How Do You Spell COCKLE?

Pronunciation: [kˈɒkə͡l] (IPA)

The word "cockle" is spelled with two c's and an e at the end, but the pronunciation might not be immediately clear. The IPA transcription for "cockle" is /ˈkɑkəl/, which represents the sounds of the word in detail. The first syllable has a hard "k" sound followed by an "aw" vowel, while the second syllable starts with a soft "k" sound and ends with a neutral "uh" vowel. The spelling of "cockle" might seem unusual, but the phonetic transcription clarifies how to say it correctly.

COCKLE Meaning and Definition

  1. Cockle is a noun with multiple definitions based on different contexts. The primary meaning of "cockle" refers to a bivalve mollusk, particularly the species found in sandy or gravelly coastal areas, belonging to the family Cardiidae. These small marine shells have a somewhat heart-shaped outline and are typically rounded and smooth. They are often collected for their beautiful shells or used in cooking, especially in dishes like soups or stews.

    In a figurative sense, "cockle" can also refer to a feeling of deep emotion or affectionate warmth, generally associated with the heart. The phrase "to warm the cockles of one's heart" is often used to describe a pleasant and heartwarming experience that brings joy, satisfaction, or comfort.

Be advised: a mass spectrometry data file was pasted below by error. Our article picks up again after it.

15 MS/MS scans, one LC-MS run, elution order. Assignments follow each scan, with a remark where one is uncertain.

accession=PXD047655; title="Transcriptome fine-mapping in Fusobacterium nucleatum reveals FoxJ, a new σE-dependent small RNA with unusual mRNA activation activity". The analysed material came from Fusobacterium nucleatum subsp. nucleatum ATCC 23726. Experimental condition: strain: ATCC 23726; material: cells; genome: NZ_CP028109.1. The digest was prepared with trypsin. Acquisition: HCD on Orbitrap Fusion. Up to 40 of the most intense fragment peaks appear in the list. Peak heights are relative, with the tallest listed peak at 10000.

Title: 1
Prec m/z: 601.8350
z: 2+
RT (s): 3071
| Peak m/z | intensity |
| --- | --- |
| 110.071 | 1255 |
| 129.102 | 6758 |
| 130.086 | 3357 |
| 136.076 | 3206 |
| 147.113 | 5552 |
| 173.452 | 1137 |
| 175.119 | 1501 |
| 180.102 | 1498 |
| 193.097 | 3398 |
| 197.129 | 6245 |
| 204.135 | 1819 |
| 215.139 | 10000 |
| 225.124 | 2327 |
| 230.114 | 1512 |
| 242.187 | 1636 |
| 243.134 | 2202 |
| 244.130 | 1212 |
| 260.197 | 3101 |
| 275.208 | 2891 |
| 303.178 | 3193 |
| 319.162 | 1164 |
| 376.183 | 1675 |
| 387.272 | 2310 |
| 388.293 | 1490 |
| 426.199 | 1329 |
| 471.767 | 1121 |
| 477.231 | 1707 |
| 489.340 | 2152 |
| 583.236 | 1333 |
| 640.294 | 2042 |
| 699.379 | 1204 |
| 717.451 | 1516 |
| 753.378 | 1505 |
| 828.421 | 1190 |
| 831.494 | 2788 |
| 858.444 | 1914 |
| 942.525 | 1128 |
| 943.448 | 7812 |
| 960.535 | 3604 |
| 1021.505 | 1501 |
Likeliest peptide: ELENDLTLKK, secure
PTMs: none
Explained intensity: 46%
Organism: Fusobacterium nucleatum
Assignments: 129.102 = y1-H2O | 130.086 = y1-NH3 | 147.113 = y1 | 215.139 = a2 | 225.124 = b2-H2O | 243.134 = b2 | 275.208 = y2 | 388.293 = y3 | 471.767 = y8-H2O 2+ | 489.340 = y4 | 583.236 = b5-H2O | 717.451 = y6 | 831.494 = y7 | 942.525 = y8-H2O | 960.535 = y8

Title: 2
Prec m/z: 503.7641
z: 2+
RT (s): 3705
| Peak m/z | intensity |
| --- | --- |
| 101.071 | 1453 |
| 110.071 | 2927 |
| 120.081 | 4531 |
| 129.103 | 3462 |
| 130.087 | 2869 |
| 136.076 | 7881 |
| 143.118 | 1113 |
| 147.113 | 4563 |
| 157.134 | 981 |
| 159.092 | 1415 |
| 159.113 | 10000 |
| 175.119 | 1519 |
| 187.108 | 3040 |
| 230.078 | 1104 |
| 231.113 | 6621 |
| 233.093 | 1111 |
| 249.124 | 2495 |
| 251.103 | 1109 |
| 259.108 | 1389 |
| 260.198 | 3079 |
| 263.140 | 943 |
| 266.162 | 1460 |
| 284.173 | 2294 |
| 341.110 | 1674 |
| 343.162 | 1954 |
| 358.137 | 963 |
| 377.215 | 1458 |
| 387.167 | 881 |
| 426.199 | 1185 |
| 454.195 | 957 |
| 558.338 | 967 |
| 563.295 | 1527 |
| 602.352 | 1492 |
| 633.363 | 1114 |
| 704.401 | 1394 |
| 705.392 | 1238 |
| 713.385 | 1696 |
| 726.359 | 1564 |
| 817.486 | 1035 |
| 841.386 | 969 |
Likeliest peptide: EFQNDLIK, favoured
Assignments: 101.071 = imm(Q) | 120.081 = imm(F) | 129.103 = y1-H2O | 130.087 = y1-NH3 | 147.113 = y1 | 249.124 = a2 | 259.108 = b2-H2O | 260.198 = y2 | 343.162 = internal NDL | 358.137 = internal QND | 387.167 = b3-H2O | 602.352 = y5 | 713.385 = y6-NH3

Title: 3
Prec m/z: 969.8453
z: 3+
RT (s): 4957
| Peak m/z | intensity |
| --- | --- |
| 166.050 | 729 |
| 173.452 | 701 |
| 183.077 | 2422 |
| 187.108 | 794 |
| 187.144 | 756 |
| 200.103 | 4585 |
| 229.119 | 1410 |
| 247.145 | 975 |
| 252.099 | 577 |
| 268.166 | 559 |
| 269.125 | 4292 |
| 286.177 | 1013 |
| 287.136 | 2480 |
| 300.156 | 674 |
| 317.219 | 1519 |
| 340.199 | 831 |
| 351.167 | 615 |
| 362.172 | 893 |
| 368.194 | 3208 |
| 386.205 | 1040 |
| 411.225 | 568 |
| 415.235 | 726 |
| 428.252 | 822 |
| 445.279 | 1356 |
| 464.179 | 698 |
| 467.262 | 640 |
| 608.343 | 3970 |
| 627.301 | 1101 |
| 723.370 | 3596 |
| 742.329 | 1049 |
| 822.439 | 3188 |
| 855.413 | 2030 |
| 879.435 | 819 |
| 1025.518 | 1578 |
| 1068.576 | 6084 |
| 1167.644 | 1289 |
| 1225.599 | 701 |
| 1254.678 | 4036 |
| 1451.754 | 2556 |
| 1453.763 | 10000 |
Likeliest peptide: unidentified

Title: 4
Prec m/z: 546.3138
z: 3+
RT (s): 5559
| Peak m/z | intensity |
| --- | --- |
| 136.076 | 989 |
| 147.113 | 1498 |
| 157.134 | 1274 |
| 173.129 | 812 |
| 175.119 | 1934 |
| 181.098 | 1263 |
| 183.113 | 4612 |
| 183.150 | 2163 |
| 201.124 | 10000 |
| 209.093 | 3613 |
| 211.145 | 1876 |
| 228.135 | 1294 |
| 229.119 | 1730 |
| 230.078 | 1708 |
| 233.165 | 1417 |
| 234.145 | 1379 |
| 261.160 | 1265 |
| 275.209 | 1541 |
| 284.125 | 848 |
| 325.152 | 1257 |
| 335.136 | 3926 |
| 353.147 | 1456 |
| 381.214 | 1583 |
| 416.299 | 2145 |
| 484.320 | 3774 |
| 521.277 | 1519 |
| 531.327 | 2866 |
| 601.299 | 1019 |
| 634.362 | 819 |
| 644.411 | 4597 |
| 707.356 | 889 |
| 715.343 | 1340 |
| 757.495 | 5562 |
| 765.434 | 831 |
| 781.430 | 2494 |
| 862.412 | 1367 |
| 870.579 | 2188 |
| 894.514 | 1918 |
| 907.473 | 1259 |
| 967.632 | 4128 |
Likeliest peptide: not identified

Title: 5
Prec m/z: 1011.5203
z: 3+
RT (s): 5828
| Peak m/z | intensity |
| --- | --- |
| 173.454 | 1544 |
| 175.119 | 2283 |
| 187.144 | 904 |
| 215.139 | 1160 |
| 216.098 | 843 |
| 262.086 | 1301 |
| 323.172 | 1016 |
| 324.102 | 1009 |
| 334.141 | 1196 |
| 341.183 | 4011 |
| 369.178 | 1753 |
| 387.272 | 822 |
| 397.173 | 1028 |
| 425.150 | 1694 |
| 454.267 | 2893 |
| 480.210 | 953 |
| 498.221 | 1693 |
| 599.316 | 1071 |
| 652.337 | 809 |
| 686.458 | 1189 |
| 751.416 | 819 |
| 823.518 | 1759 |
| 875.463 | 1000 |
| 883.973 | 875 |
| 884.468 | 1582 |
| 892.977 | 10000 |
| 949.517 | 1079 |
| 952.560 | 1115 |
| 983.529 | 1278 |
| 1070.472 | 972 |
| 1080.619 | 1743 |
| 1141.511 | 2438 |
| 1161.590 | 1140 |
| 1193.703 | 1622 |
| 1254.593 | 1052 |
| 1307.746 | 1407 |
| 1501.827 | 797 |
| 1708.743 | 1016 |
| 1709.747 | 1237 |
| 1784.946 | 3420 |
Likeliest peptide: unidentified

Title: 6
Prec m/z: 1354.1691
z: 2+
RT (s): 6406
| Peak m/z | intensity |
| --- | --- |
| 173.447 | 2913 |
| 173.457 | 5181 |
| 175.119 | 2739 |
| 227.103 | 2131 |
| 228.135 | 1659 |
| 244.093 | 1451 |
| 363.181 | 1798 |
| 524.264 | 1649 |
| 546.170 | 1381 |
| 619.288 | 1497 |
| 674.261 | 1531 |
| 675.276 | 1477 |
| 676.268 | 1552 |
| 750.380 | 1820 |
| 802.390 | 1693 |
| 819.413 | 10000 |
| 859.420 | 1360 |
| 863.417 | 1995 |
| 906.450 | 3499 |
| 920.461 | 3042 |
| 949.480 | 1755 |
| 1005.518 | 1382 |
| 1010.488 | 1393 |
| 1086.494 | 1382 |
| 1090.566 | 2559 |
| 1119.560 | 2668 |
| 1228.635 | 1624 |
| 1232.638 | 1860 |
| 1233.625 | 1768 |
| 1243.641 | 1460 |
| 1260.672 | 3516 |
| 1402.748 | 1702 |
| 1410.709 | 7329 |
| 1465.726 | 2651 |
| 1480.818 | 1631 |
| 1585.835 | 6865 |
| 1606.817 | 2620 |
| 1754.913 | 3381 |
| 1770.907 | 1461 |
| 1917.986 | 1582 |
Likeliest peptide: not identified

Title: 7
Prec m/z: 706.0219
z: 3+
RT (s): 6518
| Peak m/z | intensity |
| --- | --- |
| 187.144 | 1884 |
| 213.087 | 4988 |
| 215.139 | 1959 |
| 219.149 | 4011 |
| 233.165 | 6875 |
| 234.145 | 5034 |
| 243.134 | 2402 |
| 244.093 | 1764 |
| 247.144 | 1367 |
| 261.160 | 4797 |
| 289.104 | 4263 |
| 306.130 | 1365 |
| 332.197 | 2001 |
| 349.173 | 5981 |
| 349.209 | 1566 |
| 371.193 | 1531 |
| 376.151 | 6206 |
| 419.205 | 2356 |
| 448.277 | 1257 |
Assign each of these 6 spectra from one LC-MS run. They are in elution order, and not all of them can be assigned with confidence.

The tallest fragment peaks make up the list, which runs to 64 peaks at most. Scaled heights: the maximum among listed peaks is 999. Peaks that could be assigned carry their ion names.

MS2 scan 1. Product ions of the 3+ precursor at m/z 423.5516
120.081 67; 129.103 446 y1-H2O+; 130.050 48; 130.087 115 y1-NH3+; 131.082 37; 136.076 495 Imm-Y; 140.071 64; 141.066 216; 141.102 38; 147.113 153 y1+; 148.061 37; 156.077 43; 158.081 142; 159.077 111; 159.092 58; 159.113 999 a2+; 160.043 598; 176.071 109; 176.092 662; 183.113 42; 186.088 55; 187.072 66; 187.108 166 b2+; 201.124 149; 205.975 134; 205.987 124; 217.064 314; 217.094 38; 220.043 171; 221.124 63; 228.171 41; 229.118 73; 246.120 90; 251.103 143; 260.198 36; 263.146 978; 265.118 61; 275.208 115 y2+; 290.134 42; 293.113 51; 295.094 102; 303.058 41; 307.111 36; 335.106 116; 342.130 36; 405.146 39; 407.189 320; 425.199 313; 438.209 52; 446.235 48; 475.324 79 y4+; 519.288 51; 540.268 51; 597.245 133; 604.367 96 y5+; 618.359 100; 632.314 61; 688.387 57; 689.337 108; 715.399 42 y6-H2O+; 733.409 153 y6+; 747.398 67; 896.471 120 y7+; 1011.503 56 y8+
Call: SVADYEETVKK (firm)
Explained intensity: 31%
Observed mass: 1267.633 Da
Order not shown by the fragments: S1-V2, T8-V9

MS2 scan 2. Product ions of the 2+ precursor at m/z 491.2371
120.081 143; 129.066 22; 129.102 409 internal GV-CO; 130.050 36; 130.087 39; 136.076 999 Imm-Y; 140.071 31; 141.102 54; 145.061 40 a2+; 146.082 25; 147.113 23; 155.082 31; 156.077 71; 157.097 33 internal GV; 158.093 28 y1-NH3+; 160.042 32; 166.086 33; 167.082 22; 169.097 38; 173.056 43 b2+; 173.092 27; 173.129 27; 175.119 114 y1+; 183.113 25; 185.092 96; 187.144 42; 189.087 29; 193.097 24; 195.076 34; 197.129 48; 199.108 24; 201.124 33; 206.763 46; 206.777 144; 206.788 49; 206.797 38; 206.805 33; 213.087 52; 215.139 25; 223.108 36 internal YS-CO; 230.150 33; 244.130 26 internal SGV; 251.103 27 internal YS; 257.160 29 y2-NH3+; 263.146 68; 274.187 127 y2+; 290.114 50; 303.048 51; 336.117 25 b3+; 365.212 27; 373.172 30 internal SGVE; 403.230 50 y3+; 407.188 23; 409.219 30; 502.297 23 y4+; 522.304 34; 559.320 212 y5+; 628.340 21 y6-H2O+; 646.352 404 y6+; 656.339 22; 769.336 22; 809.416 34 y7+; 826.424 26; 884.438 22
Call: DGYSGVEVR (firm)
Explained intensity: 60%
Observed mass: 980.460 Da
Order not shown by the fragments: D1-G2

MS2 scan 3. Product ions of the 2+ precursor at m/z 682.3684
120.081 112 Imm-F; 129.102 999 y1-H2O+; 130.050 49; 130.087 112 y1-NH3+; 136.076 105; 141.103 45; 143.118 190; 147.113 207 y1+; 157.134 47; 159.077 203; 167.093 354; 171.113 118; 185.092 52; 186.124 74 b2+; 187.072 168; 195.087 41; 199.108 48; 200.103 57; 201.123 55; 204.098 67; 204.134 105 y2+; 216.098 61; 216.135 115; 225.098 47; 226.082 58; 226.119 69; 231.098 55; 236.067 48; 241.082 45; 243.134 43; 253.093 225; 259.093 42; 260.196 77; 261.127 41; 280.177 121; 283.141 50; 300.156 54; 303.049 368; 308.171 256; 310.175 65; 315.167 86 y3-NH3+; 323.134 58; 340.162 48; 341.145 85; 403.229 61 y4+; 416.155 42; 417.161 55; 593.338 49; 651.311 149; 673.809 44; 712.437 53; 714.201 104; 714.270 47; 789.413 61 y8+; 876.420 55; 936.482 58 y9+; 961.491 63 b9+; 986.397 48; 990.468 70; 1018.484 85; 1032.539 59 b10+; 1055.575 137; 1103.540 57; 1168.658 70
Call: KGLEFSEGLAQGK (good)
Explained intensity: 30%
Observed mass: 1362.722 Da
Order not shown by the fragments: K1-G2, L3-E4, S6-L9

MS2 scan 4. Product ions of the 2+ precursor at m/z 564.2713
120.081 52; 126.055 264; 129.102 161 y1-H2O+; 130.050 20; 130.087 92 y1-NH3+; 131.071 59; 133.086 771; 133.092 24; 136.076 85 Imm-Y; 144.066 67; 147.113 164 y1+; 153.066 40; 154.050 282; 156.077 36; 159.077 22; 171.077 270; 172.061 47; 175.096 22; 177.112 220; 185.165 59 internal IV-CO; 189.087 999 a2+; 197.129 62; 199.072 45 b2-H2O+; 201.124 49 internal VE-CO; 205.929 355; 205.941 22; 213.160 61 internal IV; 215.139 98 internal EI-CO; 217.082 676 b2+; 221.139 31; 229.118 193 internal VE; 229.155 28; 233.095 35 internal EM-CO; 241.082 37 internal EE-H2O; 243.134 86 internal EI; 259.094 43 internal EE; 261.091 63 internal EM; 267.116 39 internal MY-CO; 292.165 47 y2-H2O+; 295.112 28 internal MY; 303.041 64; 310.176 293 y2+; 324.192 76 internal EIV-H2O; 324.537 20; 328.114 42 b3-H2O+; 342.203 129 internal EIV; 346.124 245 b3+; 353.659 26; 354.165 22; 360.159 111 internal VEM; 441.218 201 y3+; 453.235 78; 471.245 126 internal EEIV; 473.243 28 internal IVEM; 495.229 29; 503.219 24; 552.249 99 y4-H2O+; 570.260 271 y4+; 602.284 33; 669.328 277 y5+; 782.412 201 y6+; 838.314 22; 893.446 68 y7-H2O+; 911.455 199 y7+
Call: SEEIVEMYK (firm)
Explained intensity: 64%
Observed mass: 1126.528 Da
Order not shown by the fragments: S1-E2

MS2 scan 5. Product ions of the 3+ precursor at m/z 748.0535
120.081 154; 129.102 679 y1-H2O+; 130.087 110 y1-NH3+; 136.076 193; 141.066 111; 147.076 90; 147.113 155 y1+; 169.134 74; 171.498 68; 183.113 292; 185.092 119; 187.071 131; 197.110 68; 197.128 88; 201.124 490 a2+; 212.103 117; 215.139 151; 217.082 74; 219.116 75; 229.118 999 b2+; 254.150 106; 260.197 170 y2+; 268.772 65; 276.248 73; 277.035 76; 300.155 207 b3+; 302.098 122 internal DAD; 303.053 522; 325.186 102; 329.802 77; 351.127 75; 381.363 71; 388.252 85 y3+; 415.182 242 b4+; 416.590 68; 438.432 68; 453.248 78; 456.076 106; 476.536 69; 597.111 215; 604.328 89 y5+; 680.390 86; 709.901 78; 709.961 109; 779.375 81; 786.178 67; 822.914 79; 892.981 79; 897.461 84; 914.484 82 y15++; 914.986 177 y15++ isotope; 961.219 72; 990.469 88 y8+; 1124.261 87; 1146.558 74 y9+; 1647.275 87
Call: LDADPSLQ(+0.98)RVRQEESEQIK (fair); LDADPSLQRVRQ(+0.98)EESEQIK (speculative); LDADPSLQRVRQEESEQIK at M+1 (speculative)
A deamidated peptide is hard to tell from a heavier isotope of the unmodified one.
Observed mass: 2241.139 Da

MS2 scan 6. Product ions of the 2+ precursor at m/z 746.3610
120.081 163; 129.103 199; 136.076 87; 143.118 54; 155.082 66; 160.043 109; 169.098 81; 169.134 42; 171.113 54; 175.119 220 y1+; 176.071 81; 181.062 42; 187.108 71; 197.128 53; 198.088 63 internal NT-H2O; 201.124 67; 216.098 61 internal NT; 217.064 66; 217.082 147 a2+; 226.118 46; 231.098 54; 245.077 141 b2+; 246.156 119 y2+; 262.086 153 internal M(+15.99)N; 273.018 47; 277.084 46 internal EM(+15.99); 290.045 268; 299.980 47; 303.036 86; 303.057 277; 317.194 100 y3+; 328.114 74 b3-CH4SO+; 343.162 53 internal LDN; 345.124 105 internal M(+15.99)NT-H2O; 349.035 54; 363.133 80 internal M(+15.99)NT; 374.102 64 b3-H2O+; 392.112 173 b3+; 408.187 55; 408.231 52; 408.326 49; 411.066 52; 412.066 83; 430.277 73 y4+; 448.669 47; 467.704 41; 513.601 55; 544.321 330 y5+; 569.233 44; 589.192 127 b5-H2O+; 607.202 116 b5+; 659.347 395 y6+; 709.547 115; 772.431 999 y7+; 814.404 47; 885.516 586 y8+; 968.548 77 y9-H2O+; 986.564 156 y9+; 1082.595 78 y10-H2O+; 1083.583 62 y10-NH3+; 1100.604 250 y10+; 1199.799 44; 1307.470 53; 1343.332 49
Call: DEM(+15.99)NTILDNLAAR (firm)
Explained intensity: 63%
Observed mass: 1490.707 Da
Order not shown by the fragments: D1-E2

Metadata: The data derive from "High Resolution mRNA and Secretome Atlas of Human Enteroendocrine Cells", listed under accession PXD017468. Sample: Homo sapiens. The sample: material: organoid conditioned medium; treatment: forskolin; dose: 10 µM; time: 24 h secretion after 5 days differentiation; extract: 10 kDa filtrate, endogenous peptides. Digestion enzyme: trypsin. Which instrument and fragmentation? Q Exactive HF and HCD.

Additionally, "cockle" can be used as a verb, and one of its meanings is to agitate, disturb, or irritate someone or something. For example, a strong gust of wind might "cockle" the surface of the water, creating small ripples or waves. Similarly, if one's temper is provoked or a person is annoyed, their emotions may be said to be "cockled."

    Overall, the term "cockle" encompasses the marine mollusk, emotional warmth, and unsettling agitation, providing various interpretations depending on the context in which it is used.

  2. Agrostemma (Lychnis) githago.

    A practical medical dictionary. By Stedman, Thomas Lathrop. Published 1920.

  3. • A weed that grows among corn; the corn-rose.
    • A shell-fish ribbed or grooved on both sides.
    • To contract into folds or wrinkles.

    Etymological and pronouncing dictionary of the English language. By Stormonth, James, Phelp, P. H. Published 1874.

Common Misspellings for COCKLE

Etymology of COCKLE

The word "cockle" has a complex etymology and its origins can be traced back to Latin, French, and Old English.

The earliest known origin of the word comes from the Latin term "conchula" or "conchae", which means "shell" or "small shellfish". This Latin word was later borrowed into Old French as "coquille", which still refers to "shellfish" or "shell" in modern French.

In Old English, the term "coquille" was further transformed into "cochele" or "cokille", referring to "a kind of shellfish" or "a shell". Over time, the word was anglicized into "cockel" or "cockyll", sometimes also spelled as "cockle". This term continued to be used to describe various types of seashells.

Similar spelling words for COCKLE

Plural form of COCKLE is COCKLES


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